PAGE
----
The armed conflict lasted for the most of a decade, until around 1920, and had several distinct phases. Over time the Revolution changed from a revolt against the established order under Díaz to a multi-sided civil war in particular regions, with frequently shifting power struggles among factions in the Mexican Revolution. One major result of the revolution was the dissolution of the Federal Army in 1914, which Francisco Madero had kept intact when he was elected in 1911 and General Huerta used to oust Madero. Revolutionary forces unified against Huerta's reactionary regime defeated the Federal forces. Although the conflict was primarily a civil war, foreign powers that had important economic and strategic interests in Mexico figured in the outcome of Mexico's power struggles. The United States played an especially significant role. Out of Mexico's population of 15 million, the losses were high, but numerical estimates vary a great deal. Perhaps 1.5 million people died; nearly 200,000 refugees fled abroad, especially to the United States.Many scholars consider the promulgation of the Mexican Constitution of 1917 as the end point of the armed conflict. "Economic and social conditions improved in accordance with revolutionary policies, so that the new society took shape within a framework of official revolutionary institutions", with the constitution providing that framework. The period 1920–1940 is often considered to be a phase of the Revolution, as government power was consolidated, the Catholic clergy and institutions were attacked in the 1920s, and the revolutionary constitution of 1917 was implemented.This armed conflict is often characterized as the most important sociopolitical event in Mexico and one of the greatest upheavals of the 20th century; it resulted in an important program of experimentation and reform in social organization. The revolution committed the resulting political regime with "social justice", until Mexico underwent a neoliberal reform process that started in the 1980s.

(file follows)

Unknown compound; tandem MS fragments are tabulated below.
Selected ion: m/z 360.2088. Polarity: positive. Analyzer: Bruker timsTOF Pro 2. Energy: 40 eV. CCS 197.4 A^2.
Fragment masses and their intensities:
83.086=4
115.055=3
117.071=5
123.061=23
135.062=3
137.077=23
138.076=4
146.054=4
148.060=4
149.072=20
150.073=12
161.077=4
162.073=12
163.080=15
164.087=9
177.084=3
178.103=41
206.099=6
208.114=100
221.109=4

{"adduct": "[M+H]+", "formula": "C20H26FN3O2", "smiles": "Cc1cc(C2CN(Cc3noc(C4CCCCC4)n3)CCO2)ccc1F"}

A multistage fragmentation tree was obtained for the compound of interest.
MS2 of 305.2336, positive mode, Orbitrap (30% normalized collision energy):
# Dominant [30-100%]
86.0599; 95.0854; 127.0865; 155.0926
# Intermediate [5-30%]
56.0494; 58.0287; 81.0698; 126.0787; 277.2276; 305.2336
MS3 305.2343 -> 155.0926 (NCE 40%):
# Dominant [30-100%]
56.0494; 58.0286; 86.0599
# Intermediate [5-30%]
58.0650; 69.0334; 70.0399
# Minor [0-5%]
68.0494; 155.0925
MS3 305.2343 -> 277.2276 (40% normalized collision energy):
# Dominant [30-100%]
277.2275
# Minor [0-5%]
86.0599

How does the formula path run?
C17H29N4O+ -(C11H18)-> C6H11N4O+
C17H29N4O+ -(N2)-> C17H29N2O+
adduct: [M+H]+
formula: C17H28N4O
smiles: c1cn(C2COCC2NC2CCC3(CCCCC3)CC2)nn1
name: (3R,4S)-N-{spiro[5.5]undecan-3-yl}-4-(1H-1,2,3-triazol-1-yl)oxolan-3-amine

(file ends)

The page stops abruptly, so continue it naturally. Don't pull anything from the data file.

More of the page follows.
North Carolina Tar Heels men's basketball

The North Carolina Tar Heels men's basketball program is the intercollegiate men's basketball team of the University of North Carolina at Chapel Hill. The Tar Heels have won six men's college national championships (1957, 1982, 1993, 2005, 2009, and 2017). North Carolina's seven NCAA Tournament Championships are third-most all-time, behind UCLA(11) and Kentucky(8). They have also won 18 Atlantic Coast Conference tournament titles, 32 Atlantic Coast Conference regular season titles, and an Atlantic Coast Conference record 20 outright Regular Season Championships. The program has produced many notable players who went on to play in the NBA, including three of the 50 Greatest Players in NBA History: Billy Cunningham, Michael Jordan and James Worthy. Many Tar Heel assistant coaches have gone on to become head coaches elsewhere.From the Tar Heels' first season in 1910–11 through the 2017–18 season, the program has amassed a .738 all-time winning percentage (second highest all-time), winning 2,232 games and losing 792 games in 108 seasons. The Tar Heels also have the most consecutive 20-win seasons with 31 seasons from the 1970–71 season through the 2000–2001 season.